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$15 million announced for habitat restoration projects in the Klamath Basin

Lower Klamath Wildlife Refuge in 2021
Erik Neumann
Waterfowl in a marsh at the Lower Klamath National Wildlife Refuge in 2021.

On Tuesday the U.S. Fish and Wildlife Service announced a new batch of funding for ecosystem restoration in the Klamath Basin. The region along the Oregon-California border has been hit with multi-year droughts, and suffers from excess demand for water.

The $15 million in funding will come from the federal government’s Bipartisan Infrastructure Law, which was passed by Congress in late 2021.

“Anything that improves the ecological infrastructure of the Basin we’re interested in learning about,” said Matt Baun, the Klamath coordinator with the U.S. Fish and Wildlife Service.

A total of $162 million was earmarked for the Klamath Basin over five years from the infrastructure law. This is the second year of funding. Organizations that are eligible include nonprofits, academic institutions, tribes and even community groups. Projects could range from fisheries restoration and water quality work to agricultural projects and efforts to improve waterfowl habitat.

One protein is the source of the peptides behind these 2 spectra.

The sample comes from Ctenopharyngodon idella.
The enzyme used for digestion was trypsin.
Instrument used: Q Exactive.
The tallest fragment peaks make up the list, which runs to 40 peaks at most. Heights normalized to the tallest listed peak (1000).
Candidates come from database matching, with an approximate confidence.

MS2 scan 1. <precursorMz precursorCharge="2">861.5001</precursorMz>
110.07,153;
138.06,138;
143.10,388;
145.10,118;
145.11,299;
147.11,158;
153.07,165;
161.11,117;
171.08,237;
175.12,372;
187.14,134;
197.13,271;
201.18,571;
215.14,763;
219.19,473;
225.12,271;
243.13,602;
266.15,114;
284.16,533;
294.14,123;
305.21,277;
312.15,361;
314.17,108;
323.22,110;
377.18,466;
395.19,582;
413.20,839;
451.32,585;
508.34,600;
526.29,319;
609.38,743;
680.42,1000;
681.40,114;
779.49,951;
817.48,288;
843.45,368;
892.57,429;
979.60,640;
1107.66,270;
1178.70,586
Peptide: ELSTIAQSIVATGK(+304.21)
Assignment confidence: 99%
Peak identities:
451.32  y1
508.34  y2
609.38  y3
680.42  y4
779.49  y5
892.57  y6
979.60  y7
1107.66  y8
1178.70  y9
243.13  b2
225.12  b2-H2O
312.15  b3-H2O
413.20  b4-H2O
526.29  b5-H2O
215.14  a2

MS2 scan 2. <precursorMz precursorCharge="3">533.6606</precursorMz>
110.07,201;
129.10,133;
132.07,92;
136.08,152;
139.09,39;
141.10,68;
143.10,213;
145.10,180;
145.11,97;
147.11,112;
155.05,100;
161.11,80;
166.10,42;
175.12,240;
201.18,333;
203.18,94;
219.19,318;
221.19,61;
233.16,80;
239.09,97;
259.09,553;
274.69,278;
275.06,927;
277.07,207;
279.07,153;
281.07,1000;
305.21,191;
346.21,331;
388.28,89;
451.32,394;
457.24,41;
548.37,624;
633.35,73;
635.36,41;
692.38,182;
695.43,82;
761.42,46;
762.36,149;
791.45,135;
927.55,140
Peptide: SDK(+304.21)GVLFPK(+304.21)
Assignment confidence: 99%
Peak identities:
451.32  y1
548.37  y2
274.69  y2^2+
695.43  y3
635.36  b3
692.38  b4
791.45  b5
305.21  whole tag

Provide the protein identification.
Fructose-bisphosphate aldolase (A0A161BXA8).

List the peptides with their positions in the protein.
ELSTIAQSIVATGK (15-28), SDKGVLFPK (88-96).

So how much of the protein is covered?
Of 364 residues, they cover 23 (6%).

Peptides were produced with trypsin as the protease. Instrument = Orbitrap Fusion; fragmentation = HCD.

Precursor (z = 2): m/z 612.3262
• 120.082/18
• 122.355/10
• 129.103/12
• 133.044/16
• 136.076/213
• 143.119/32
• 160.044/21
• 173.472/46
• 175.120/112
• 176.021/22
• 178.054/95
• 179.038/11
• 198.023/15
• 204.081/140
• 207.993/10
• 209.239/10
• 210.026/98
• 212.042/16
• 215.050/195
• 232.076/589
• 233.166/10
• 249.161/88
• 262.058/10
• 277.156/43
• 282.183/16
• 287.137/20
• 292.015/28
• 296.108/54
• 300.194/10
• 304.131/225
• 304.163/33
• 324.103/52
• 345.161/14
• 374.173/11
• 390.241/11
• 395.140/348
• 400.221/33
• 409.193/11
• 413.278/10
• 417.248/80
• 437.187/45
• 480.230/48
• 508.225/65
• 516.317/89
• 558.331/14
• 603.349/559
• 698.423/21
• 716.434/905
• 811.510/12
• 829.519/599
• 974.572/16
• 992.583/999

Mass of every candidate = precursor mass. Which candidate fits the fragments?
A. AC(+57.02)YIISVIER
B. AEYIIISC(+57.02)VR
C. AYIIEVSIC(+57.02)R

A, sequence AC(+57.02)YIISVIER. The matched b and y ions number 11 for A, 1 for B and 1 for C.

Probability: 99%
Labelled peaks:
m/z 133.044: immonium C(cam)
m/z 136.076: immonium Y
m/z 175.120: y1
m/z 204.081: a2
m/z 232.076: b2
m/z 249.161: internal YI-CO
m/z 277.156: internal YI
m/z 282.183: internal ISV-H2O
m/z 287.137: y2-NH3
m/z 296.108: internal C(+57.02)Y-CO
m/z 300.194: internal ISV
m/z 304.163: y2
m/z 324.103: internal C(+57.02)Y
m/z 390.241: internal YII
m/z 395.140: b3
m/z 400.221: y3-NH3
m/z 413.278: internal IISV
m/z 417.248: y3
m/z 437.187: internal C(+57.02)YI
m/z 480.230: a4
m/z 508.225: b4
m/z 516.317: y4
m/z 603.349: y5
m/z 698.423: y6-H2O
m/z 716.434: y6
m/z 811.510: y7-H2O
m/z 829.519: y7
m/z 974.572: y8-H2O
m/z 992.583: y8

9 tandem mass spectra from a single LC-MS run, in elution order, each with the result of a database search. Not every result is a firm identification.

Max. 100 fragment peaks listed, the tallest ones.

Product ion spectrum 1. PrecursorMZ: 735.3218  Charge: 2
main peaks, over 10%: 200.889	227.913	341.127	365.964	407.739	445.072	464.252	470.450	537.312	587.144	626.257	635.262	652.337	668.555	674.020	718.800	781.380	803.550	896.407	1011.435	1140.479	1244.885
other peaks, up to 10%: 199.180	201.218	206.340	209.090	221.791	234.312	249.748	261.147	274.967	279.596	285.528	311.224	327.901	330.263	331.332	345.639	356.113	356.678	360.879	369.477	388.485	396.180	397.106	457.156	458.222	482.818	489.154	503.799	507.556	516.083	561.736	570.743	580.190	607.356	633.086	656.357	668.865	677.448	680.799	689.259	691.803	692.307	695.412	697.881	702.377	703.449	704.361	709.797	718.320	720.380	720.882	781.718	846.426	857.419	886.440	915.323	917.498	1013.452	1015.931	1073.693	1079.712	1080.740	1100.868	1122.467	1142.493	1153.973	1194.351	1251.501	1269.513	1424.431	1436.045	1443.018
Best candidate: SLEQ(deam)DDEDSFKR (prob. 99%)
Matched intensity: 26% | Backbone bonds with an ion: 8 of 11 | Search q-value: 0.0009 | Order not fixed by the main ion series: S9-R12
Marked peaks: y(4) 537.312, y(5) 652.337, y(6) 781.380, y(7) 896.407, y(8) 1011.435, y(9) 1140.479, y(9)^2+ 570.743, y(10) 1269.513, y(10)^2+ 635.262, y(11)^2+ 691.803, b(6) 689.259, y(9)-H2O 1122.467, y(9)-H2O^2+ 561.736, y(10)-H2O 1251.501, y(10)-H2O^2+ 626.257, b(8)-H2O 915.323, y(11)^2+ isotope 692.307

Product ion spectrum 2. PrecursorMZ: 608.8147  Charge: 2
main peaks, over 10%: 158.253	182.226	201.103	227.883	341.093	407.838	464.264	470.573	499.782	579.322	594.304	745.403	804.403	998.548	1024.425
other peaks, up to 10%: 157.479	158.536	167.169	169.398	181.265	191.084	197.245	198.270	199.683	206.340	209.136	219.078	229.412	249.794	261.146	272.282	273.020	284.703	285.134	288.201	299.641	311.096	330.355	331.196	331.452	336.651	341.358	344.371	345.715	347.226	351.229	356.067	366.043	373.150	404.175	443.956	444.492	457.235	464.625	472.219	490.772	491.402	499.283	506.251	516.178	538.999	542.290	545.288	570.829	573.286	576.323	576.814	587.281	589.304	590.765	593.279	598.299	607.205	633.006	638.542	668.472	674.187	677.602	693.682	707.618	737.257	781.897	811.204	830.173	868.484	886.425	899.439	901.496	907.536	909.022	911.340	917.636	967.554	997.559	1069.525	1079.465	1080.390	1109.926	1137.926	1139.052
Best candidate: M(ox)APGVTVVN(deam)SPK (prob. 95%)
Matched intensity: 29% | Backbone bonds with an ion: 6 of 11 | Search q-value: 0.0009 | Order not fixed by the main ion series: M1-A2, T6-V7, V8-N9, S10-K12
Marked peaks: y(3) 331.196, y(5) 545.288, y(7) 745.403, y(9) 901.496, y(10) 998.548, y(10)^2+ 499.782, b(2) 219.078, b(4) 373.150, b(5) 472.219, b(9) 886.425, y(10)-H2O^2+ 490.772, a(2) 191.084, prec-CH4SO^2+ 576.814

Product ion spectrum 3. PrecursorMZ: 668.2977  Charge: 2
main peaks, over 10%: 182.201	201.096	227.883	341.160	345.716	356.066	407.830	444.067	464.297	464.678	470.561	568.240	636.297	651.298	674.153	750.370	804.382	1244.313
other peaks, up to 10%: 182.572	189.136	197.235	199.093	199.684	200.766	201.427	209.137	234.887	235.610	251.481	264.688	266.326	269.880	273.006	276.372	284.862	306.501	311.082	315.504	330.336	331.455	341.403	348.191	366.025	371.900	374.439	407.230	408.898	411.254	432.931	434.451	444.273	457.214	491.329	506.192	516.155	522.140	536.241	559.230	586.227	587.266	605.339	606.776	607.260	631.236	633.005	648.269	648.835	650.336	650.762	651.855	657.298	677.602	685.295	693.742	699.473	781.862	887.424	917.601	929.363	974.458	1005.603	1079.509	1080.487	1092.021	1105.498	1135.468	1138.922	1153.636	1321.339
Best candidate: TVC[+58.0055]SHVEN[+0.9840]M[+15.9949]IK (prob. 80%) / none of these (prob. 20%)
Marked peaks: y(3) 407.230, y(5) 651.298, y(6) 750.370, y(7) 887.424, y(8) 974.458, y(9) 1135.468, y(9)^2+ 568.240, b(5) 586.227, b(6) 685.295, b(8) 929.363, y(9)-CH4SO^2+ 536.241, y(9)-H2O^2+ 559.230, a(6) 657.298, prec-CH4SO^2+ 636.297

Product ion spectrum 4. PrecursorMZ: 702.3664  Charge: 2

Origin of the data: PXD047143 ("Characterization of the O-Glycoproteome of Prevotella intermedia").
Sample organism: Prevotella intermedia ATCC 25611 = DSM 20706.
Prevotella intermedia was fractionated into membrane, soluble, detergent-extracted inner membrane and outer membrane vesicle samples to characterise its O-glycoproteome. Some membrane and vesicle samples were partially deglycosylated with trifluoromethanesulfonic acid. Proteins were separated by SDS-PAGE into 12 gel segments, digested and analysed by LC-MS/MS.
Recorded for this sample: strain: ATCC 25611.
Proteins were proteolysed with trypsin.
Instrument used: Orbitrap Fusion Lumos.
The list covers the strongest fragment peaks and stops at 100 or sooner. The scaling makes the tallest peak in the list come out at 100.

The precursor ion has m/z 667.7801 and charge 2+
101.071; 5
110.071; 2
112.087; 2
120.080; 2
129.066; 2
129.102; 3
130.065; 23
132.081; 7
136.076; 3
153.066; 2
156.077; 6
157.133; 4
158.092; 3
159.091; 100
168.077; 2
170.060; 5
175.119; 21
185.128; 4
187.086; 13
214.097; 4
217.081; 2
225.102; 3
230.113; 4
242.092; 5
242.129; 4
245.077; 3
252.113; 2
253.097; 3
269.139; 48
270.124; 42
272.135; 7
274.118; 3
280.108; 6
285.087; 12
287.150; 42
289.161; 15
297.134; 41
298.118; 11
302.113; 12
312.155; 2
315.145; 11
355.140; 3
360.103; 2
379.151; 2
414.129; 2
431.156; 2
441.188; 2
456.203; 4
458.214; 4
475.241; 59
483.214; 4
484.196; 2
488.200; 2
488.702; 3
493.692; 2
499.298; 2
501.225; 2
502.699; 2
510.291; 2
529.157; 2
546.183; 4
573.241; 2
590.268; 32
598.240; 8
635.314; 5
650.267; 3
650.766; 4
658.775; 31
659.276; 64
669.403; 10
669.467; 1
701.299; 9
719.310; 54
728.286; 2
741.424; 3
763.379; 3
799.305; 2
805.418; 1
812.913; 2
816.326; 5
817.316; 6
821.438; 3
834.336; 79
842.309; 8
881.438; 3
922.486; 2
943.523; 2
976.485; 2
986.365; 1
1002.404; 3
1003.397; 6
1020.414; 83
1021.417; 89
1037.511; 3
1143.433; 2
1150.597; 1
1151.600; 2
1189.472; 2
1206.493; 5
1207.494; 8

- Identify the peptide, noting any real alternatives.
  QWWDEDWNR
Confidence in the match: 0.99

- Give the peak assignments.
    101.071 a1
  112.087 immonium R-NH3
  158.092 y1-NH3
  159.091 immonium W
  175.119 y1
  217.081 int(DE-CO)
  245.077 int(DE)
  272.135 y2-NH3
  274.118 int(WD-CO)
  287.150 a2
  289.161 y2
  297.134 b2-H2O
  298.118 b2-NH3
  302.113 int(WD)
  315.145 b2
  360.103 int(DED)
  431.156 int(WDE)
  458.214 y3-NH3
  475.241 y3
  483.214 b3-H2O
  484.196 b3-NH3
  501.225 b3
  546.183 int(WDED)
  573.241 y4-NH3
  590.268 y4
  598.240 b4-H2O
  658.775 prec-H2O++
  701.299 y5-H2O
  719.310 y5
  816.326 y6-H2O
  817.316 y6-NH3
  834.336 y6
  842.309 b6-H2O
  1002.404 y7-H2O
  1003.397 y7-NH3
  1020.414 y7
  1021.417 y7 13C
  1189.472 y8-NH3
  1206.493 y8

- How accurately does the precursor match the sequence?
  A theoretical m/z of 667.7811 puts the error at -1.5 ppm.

Potential restoration projects could take place in a geographically broad area, stretching from the basin’s headwaters near Oregon’s Crater Lake to the mouth of the Klamath River on the Pacific Ocean in California.

With the most funding for the drought-stricken region in 20 years and other parallel restoration projects happening like the removal of four hydroelectric dams, Baun said it’s an exciting time to be working on conservation in the Klamath Basin.

“You have some big thinking going on with Klamath Dam removal, a lot of the tribes are engaged in really interesting restoration work. There are a lot of, frankly, problems. But these problems can be addressed,” he said.

The deadline for pre-proposals is April 14, which will allow applicants to get feedback from the Fish and Wildlife Service. The application deadline will be June 14 and they hope to announce which projects will be funded by the end of August.

Erik Neumann is JPR's news director. He earned a master's degree from the UC Berkeley Graduate School of Journalism and joined JPR as a reporter in 2019 after working at NPR member station KUER in Salt Lake City.